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Working for Justice

Interview with Sharon Gary-Smith

headshot of Sharon Gary-Smith
Sharon Gary-Smith is the Executive Director of MRG Foundation.

When I sit down and listen to the stories of Black women and Black men—not out of defensiveness—but actually open up my heart and really hear what their experiences are, I start to get a glimpse of how fractured this country really is. Sharon Gary-Smith is an agitator and leader for social justice. She is the Executive Director of MRG Foundation, which funds grassroots organizations that are dismantling structures that hold people back. She envisions an Oregon where everyone has a seat at the table, where everyone has a voice and the power to use it. Indeed, we cannot build a prosperous world if any one of us is missing. Here is Sharon’s story...


I was born and raised in Portland. I’m a native Oregonian. And I’m an African American Oregonian. Looking at me and understanding what Oregon was and isn’t, people have a hard time reconciling that. “You were actually born and raised there? How many black people live there? Like, six?”

So much of who I am comes from my parents. My father was a Tuskegee man from Virginia. He knew what it meant to be educated in a historically black college and a university of real reputation. He came West when he graduated. He and his colleagues, with their newly-minted degrees, assumed the world was waiting for them. They got here and discovered it wasn’t.

My mother was from Kansas City. She had an adventurous spirit. She decided to come West to attend business college, figuring she’d be participating in a place outside the big metropolitan areas that so many of her friends went to “up North…” Allegedly there was opportunity, but in reality many discovered only crowded cities, belching smokestacks and menial work. That wasn’t for either one of my parents. They met up here in Oregon and began to practice resistance, if you will, questioning what was not okay.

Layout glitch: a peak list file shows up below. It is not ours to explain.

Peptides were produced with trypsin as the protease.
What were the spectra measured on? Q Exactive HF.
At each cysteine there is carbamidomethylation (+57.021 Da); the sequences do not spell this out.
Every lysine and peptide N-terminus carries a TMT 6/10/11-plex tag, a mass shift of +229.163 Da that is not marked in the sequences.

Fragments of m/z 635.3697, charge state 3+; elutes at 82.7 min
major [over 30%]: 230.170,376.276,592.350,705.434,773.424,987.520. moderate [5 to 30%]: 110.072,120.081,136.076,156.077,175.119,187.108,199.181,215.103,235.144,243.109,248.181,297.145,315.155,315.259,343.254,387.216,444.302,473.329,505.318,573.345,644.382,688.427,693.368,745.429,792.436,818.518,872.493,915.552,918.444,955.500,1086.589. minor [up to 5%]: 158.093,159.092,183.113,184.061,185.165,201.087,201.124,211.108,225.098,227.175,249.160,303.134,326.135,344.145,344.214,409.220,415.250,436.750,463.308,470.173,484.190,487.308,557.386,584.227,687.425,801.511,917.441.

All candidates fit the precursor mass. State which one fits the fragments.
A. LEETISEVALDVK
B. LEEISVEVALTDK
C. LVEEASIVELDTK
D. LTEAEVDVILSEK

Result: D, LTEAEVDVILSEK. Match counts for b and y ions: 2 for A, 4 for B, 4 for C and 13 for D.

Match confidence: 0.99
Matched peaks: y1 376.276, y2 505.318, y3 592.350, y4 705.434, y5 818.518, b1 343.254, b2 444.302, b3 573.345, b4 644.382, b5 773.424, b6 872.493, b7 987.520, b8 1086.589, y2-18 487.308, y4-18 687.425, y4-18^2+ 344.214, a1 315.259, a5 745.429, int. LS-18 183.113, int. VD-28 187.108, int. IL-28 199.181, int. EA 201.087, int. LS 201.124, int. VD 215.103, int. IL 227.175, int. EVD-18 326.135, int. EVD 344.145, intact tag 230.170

My father was a quiet education activist. He really believed in the power of education. And education outside of the classroom was equally important. My mother was an agitator—a resistor, agitator and leader. She taught her daughters to resist the restrictions that others might place on us, based on their assumptions about who we were.

You agitate for the change that you believe needs to happen in systems, to better serve all of us. And you also lead others to recognize that you have inherent talents, skills.

My mother was an organizer. She was out in the streets. She was a stay-at-home mom who didn’t stay at home. And so I learned that you go after what should be different. You have to participate in change. You have to participate in the struggle for what is just and right. That is, freedom to make choices. Freedom as a young woman to challenge the mythology around what it means to be a woman. And because we were Black, my mother used to say, “Since you’re already different, those rules don’t apply to you. You have a right to ask questions. To expect answers. To believe in access as your right. To have the freedom to make choices and to move freely.”

I think what it taught me, was how to create space for me to be able to move freely and to not harm others. And in response to a legitimate anger and a disappointment at how society has been constructed, particularly around whiteness as a default, to understand how that’s been played out and how we are all harmed. It takes a lot of energy to be compassionate in a society where it’s been determined you don’t matter, that you’re less than. And to know all that has been constructed: it’s a system built to entitle some and to separate all of us.

I look at things like gentrification: the snatching of ground and culture in communities. I was in Harlem recently and now there are brownstones. There are people who would never before venture into Harlem: it was considered kind of a reckless, dicey thing to do. Now, in the heart of Harlem, there are young, white professionals lining the streets, in sidewalk cafes, walking dogs. There are 24-hour grocery stores. Before there were only bodegas, where you got a few groceries for a day or two. It’s all very unnerving. But it’s part of the transformation and the gentrification that’s occurring everywhere. So I look at these issues and who is harmed and who has the ability, the agency, to name the change they want to see and to organize around it. To bring voice in the same way that others have access.